In this brilliant exploration of our cosmic environment, renowned particle physicist and bestselling author of Warped Passages and Knocking on Heaven’s Door, Lisa Randall uses her research into dark matter to illuminate the startling connections between the furthest reaches of space and life here on Earth. Sixty-six million years ago, an object the size of a city descended from space to crash into Earth, creating a devastating cataclysm that killed off the dinosaurs, along with three-quarters of the other species on the planet. What was its origin? In Dark Matter and the Dinosaurs, Lisa Randall proposes it was a comet that was dislodged from its orbit as the solar system passed through a disk of dark matter embedded in the Milky Way. In a sense, it might have been dark matter that killed the dinosaurs. Working through the background and consequences of this proposal, Randall shares with us the latest findings—established and speculative—regarding the nature and role of dark matter and the origin of the universe, our galaxy, our solar system, and life, along with the process by which scientists explore new concepts. In Dark Matter and the Dinosaurs, Randall tells a breathtaking story that weaves together the history of the cosmos and our own history, illuminating the deep relationships that are critical to our world and the astonishing beauty inherent in the most familiar things.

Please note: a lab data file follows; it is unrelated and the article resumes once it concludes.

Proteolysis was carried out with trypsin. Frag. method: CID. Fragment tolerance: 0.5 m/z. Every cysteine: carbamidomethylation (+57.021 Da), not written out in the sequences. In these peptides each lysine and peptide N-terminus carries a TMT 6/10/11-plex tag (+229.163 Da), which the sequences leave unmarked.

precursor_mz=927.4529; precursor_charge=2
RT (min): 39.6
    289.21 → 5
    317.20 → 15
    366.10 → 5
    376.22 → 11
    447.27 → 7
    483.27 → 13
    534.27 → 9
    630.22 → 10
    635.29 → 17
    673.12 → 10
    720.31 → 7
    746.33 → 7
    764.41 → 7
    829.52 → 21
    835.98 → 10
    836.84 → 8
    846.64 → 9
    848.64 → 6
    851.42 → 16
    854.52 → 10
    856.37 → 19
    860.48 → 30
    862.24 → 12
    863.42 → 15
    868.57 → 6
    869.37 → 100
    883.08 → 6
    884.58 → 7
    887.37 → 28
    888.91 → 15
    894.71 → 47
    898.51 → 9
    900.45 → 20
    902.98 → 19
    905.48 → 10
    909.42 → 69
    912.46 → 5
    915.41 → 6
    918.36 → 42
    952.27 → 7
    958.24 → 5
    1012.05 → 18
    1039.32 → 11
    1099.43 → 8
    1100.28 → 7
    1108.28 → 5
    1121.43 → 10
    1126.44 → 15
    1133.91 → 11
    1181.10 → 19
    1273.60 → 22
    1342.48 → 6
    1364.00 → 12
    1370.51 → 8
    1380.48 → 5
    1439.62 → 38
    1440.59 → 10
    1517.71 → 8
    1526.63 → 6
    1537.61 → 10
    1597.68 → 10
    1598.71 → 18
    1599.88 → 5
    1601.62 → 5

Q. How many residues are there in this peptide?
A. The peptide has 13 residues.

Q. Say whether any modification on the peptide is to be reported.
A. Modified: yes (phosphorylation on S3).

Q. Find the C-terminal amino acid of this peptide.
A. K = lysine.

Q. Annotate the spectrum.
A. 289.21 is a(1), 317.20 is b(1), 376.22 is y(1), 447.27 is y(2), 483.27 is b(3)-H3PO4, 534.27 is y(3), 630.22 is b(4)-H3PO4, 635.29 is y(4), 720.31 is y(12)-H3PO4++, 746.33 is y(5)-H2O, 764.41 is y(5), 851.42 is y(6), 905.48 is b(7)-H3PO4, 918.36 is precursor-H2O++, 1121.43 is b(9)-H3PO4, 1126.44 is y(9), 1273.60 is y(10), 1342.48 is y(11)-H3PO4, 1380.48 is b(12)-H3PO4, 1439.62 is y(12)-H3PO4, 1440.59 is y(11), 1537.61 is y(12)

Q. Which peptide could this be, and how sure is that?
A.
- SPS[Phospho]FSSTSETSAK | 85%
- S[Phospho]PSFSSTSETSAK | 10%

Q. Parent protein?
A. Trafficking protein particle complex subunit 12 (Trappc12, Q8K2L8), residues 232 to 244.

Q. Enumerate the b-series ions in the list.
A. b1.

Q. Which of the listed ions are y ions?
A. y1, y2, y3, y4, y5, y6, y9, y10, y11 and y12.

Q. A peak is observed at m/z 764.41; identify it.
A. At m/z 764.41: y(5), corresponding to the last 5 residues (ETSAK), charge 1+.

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    Dark Matter and the Dinosaurs

    12.5 hrs • 10/27/15 • Unabridged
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  3. 4.8 hrs • 10/2/2013